Successful sales depend on customer success. What is customer success? It’s the key differentiator between losing sales and ultra-growth, and the new term, especially in the B2B world, is here to stay.
Generally speaking, customer success is when the customer achieves the desired outcome using your product or service, and then stays on as a loyal customer. So it’s one thing to close a deal, but it’s quite another to deliver the goods, and if your customers don’t achieve success through the solution you’ve sold them, then your best sales efforts are wasted and the sale cannot be considered a success. In fact, failure to deliver on promises made at the time of sale will affect your company’s reputation and make the next sale that much harder. That’s why you need a 90-day strategy to ensure that your customers get what they expect and more from your company.
Customer success is a team effort.
Your job as a sales professional is to show customers how you can relieve their pain points. A customer comes to you with a problem, and to earn that contract you have to invest time and effort in understanding the problem in detail to ensure you present the right solution for the job. Once you’ve made the sale, you need to hand your knowledge off to the customer service team; they are then responsible for fulfilling the commitment you made as part of the sale. That’s how you keep lifetime customers and achieve customer success.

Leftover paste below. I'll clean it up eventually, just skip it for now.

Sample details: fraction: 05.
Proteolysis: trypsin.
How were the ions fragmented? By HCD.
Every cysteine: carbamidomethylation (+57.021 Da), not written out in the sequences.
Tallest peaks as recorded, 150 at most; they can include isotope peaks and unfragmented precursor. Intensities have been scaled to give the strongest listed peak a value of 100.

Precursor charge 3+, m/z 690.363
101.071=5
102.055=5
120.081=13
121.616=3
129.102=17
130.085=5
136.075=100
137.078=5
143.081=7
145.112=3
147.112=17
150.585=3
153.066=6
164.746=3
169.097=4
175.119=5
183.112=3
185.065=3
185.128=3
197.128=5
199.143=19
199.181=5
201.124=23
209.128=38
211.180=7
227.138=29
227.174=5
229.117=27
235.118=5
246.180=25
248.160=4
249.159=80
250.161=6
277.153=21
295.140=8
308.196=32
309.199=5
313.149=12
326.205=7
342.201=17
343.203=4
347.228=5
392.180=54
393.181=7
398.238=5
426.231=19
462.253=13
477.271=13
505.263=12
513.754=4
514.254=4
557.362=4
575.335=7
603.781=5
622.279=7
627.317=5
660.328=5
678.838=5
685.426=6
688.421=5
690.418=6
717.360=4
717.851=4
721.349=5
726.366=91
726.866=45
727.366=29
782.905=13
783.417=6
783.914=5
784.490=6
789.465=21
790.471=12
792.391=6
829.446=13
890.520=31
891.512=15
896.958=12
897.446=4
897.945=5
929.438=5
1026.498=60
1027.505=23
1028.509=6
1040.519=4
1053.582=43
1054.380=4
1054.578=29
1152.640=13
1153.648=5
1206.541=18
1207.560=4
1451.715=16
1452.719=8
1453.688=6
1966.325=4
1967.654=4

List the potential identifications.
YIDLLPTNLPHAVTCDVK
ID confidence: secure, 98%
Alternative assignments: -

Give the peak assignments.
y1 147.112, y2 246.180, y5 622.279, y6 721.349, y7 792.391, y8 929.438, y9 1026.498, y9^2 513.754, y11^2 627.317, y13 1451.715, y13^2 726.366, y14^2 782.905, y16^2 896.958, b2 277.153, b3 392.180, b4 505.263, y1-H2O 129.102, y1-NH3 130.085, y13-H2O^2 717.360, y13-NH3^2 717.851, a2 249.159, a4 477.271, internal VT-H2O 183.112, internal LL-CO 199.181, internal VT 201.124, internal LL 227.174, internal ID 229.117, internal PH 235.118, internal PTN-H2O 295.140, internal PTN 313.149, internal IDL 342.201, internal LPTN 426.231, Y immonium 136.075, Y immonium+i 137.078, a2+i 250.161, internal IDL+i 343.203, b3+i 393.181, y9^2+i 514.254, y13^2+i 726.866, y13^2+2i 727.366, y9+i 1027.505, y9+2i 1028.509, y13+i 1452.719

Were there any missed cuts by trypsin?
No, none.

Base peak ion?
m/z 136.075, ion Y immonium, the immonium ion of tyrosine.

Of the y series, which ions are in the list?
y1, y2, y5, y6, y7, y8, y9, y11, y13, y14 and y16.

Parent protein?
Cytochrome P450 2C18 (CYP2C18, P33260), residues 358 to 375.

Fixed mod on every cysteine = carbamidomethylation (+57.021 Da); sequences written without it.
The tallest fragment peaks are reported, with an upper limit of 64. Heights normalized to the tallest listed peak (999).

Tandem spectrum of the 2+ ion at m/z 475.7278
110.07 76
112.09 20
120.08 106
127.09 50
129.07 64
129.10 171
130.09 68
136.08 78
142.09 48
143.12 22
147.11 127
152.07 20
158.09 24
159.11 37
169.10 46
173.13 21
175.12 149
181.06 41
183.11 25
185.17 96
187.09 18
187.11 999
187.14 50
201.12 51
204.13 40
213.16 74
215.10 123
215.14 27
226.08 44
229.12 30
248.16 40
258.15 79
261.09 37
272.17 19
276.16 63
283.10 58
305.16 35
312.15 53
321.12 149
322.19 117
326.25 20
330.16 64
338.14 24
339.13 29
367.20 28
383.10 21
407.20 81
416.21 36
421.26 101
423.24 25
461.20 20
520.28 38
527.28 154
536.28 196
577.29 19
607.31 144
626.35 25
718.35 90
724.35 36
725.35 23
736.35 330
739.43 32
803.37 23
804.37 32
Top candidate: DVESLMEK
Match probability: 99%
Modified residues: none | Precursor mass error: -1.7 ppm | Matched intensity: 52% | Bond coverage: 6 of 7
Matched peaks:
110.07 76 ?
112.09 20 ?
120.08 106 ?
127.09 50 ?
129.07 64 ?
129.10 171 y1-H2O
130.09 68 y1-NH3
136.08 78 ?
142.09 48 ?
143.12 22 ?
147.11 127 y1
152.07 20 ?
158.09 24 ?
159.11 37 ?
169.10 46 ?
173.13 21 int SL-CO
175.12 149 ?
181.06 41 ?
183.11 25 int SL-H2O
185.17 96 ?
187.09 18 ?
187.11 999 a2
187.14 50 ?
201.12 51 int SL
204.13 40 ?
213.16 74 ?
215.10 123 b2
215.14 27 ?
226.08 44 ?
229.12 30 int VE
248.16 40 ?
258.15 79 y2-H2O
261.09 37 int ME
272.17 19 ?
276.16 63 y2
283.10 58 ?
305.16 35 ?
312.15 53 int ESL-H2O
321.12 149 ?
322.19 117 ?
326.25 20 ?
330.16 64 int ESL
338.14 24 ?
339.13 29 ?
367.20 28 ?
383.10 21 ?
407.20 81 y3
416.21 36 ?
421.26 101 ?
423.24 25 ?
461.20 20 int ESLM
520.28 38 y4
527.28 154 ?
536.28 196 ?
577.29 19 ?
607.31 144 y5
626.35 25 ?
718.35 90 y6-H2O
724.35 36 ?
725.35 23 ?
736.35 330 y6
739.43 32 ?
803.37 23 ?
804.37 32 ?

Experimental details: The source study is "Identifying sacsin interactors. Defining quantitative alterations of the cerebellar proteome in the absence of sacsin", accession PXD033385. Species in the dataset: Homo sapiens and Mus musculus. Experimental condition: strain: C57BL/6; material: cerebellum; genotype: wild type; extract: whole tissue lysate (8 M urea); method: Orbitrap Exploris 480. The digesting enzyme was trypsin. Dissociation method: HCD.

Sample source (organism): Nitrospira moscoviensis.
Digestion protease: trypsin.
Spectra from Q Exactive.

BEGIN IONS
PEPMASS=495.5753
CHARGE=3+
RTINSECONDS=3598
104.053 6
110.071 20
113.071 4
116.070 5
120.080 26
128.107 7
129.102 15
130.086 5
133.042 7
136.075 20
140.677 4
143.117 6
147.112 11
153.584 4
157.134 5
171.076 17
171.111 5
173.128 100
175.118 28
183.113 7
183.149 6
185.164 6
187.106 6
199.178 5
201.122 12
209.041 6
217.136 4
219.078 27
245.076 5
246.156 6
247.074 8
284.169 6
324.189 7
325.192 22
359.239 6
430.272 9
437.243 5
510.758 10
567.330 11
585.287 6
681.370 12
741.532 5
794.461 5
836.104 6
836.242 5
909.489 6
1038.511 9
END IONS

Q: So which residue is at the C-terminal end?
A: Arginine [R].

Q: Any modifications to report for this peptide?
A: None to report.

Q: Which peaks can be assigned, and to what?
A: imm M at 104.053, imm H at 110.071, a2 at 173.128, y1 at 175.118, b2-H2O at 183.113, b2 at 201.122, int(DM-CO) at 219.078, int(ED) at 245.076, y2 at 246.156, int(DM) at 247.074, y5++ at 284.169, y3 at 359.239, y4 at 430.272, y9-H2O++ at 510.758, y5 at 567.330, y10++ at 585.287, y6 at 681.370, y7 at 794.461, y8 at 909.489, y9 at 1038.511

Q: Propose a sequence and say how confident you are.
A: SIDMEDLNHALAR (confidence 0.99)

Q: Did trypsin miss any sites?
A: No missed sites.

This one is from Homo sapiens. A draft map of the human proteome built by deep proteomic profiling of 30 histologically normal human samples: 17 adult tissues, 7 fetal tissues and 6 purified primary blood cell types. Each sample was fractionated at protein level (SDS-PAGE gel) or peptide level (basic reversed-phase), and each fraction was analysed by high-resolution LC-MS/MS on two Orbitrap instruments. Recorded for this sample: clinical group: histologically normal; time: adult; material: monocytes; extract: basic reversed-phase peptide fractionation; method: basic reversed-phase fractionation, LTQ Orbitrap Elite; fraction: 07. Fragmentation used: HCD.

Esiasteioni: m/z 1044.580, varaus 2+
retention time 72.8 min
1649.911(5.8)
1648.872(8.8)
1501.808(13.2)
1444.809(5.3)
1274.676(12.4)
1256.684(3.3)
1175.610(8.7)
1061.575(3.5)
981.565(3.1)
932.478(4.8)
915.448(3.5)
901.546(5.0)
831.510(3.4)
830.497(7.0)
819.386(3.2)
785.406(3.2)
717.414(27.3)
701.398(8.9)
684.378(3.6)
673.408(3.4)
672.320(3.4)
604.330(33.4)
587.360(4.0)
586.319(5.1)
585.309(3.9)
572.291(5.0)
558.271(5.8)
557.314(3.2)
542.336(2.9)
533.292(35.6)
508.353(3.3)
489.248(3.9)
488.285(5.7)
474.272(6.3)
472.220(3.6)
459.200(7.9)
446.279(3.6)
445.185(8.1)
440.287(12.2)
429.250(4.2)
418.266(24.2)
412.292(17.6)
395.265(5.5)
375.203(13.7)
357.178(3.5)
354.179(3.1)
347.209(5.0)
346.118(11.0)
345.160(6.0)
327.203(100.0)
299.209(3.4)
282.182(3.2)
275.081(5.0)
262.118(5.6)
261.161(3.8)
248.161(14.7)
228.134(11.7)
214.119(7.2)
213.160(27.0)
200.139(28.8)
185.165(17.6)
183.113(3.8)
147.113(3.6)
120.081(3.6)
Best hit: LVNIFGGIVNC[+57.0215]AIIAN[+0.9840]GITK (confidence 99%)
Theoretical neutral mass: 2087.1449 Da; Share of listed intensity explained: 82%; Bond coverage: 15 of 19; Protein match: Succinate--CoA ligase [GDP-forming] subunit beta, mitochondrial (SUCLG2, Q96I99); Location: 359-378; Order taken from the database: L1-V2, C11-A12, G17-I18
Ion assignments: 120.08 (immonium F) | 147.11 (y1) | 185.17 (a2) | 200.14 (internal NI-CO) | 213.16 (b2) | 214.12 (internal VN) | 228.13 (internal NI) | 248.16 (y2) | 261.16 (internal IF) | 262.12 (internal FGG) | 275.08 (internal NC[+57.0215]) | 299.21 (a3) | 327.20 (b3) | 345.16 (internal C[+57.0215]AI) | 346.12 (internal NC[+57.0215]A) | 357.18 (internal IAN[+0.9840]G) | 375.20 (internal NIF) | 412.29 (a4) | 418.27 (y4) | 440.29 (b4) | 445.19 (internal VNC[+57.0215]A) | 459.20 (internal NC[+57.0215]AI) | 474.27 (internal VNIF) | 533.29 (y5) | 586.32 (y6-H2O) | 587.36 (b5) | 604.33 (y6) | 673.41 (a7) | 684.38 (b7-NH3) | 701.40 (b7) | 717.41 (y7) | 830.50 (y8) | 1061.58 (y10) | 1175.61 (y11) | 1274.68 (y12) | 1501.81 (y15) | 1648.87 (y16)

Unfortunately, things often start to go awry at the handoff stage. Incomplete communications or a failure to set appropriate expectations means customer onboarding can get off on the wrong foot, which can jeopardize the customer relationship. A comprehensive customer onboarding strategy can eliminate most of these concerns.
Satisfaction versus success.
Before you can develop a 90-day customer success program, it’s important to appreciate the different between customer satisfaction and customer success.
Of course, you want happy customers. You are 14 times more likely to sell to a happy customer than a new customer, and happy customers can lead to at least nine positive referrals. However, what makes a customer happy may not be the same as what creates customer success.